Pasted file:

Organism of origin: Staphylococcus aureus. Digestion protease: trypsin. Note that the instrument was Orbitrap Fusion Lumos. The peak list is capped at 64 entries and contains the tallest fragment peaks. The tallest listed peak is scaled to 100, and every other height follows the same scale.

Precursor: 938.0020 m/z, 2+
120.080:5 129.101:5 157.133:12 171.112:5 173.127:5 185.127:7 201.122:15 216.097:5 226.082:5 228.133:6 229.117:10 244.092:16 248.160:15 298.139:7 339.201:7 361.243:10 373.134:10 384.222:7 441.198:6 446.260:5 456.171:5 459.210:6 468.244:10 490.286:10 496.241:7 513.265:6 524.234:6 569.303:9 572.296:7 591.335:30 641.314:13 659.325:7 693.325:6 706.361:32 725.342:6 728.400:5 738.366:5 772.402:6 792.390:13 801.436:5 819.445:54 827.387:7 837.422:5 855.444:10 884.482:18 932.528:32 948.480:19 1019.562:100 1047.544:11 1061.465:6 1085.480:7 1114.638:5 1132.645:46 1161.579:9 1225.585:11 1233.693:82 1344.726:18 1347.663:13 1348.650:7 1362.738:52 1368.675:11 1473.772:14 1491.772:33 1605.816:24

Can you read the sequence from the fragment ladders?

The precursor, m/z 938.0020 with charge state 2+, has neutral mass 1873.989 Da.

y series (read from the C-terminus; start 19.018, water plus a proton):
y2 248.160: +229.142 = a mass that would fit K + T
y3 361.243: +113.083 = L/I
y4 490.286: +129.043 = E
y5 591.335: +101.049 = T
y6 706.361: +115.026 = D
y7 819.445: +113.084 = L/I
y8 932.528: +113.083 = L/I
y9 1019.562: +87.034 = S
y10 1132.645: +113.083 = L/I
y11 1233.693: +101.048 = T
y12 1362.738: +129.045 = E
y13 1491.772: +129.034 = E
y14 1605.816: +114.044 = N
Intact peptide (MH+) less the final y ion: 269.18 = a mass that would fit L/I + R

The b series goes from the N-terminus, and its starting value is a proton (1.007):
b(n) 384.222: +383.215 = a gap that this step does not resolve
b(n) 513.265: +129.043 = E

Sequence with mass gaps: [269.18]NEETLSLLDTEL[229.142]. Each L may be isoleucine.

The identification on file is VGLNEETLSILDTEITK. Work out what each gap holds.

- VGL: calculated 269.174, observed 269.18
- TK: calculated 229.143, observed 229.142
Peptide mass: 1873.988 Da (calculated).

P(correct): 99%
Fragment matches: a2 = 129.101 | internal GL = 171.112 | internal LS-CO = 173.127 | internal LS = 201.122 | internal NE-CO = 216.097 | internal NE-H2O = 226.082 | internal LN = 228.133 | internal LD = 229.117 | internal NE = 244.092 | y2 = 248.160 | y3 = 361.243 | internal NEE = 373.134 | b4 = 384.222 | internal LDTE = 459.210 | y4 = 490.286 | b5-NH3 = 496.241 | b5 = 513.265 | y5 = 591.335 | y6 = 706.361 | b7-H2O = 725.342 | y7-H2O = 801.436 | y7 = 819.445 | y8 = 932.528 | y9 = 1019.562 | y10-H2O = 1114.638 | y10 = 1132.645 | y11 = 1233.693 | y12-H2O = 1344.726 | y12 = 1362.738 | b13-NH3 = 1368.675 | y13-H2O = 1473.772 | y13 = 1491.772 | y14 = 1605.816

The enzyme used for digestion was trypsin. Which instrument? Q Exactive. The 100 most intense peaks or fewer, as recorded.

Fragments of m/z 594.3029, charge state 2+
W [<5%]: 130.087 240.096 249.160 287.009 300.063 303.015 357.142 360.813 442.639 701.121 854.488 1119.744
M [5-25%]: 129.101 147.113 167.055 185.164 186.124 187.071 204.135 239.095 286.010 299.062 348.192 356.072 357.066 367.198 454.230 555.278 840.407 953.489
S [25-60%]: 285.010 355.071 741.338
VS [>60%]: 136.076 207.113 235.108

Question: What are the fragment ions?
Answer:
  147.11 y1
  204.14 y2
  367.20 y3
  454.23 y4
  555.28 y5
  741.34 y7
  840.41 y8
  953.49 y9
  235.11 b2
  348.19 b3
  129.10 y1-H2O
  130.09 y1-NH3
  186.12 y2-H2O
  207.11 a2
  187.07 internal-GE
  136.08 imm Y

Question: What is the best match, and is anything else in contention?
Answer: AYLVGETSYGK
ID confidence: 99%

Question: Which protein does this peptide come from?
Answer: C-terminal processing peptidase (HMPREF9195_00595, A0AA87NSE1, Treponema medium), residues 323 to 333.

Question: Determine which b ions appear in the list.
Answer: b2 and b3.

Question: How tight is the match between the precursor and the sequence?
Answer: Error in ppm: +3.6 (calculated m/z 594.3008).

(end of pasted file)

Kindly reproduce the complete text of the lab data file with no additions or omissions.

Organism of origin: Staphylococcus aureus. Digestion protease: trypsin. Note that the instrument was Orbitrap Fusion Lumos. The peak list is capped at 64 entries and contains the tallest fragment peaks. The tallest listed peak is scaled to 100, and every other height follows the same scale.

Precursor: 938.0020 m/z, 2+
120.080:5 129.101:5 157.133:12 171.112:5 173.127:5 185.127:7 201.122:15 216.097:5 226.082:5 228.133:6 229.117:10 244.092:16 248.160:15 298.139:7 339.201:7 361.243:10 373.134:10 384.222:7 441.198:6 446.260:5 456.171:5 459.210:6 468.244:10 490.286:10 496.241:7 513.265:6 524.234:6 569.303:9 572.296:7 591.335:30 641.314:13 659.325:7 693.325:6 706.361:32 725.342:6 728.400:5 738.366:5 772.402:6 792.390:13 801.436:5 819.445:54 827.387:7 837.422:5 855.444:10 884.482:18 932.528:32 948.480:19 1019.562:100 1047.544:11 1061.465:6 1085.480:7 1114.638:5 1132.645:46 1161.579:9 1225.585:11 1233.693:82 1344.726:18 1347.663:13 1348.650:7 1362.738:52 1368.675:11 1473.772:14 1491.772:33 1605.816:24

Can you read the sequence from the fragment ladders?

The precursor, m/z 938.0020 with charge state 2+, has neutral mass 1873.989 Da.

y series (read from the C-terminus; start 19.018, water plus a proton):
y2 248.160: +229.142 = a mass that would fit K + T
y3 361.243: +113.083 = L/I
y4 490.286: +129.043 = E
y5 591.335: +101.049 = T
y6 706.361: +115.026 = D
y7 819.445: +113.084 = L/I
y8 932.528: +113.083 = L/I
y9 1019.562: +87.034 = S
y10 1132.645: +113.083 = L/I
y11 1233.693: +101.048 = T
y12 1362.738: +129.045 = E
y13 1491.772: +129.034 = E
y14 1605.816: +114.044 = N
Intact peptide (MH+) less the final y ion: 269.18 = a mass that would fit L/I + R

The b series goes from the N-terminus, and its starting value is a proton (1.007):
b(n) 384.222: +383.215 = a gap that this step does not resolve
b(n) 513.265: +129.043 = E

Sequence with mass gaps: [269.18]NEETLSLLDTEL[229.142]. Each L may be isoleucine.

The identification on file is VGLNEETLSILDTEITK. Work out what each gap holds.

- VGL: calculated 269.174, observed 269.18
- TK: calculated 229.143, observed 229.142
Peptide mass: 1873.988 Da (calculated).

P(correct): 99%
Fragment matches: a2 = 129.101 | internal GL = 171.112 | internal LS-CO = 173.127 | internal LS = 201.122 | internal NE-CO = 216.097 | internal NE-H2O = 226.082 | internal LN = 228.133 | internal LD = 229.117 | internal NE = 244.092 | y2 = 248.160 | y3 = 361.243 | internal NEE = 373.134 | b4 = 384.222 | internal LDTE = 459.210 | y4 = 490.286 | b5-NH3 = 496.241 | b5 = 513.265 | y5 = 591.335 | y6 = 706.361 | b7-H2O = 725.342 | y7-H2O = 801.436 | y7 = 819.445 | y8 = 932.528 | y9 = 1019.562 | y10-H2O = 1114.638 | y10 = 1132.645 | y11 = 1233.693 | y12-H2O = 1344.726 | y12 = 1362.738 | b13-NH3 = 1368.675 | y13-H2O = 1473.772 | y13 = 1491.772 | y14 = 1605.816

The enzyme used for digestion was trypsin. Which instrument? Q Exactive. The 100 most intense peaks or fewer, as recorded.

Fragments of m/z 594.3029, charge state 2+
W [<5%]: 130.087 240.096 249.160 287.009 300.063 303.015 357.142 360.813 442.639 701.121 854.488 1119.744
M [5-25%]: 129.101 147.113 167.055 185.164 186.124 187.071 204.135 239.095 286.010 299.062 348.192 356.072 357.066 367.198 454.230 555.278 840.407 953.489
S [25-60%]: 285.010 355.071 741.338
VS [>60%]: 136.076 207.113 235.108

Question: What are the fragment ions?
Answer:
  147.11 y1
  204.14 y2
  367.20 y3
  454.23 y4
  555.28 y5
  741.34 y7
  840.41 y8
  953.49 y9
  235.11 b2
  348.19 b3
  129.10 y1-H2O
  130.09 y1-NH3
  186.12 y2-H2O
  207.11 a2
  187.07 internal-GE
  136.08 imm Y

Question: What is the best match, and is anything else in contention?
Answer: AYLVGETSYGK
ID confidence: 99%

Question: Which protein does this peptide come from?
Answer: C-terminal processing peptidase (HMPREF9195_00595, A0AA87NSE1, Treponema medium), residues 323 to 333.

Question: Determine which b ions appear in the list.
Answer: b2 and b3.

Question: How tight is the match between the precursor and the sequence?
Answer: Error in ppm: +3.6 (calculated m/z 594.3008).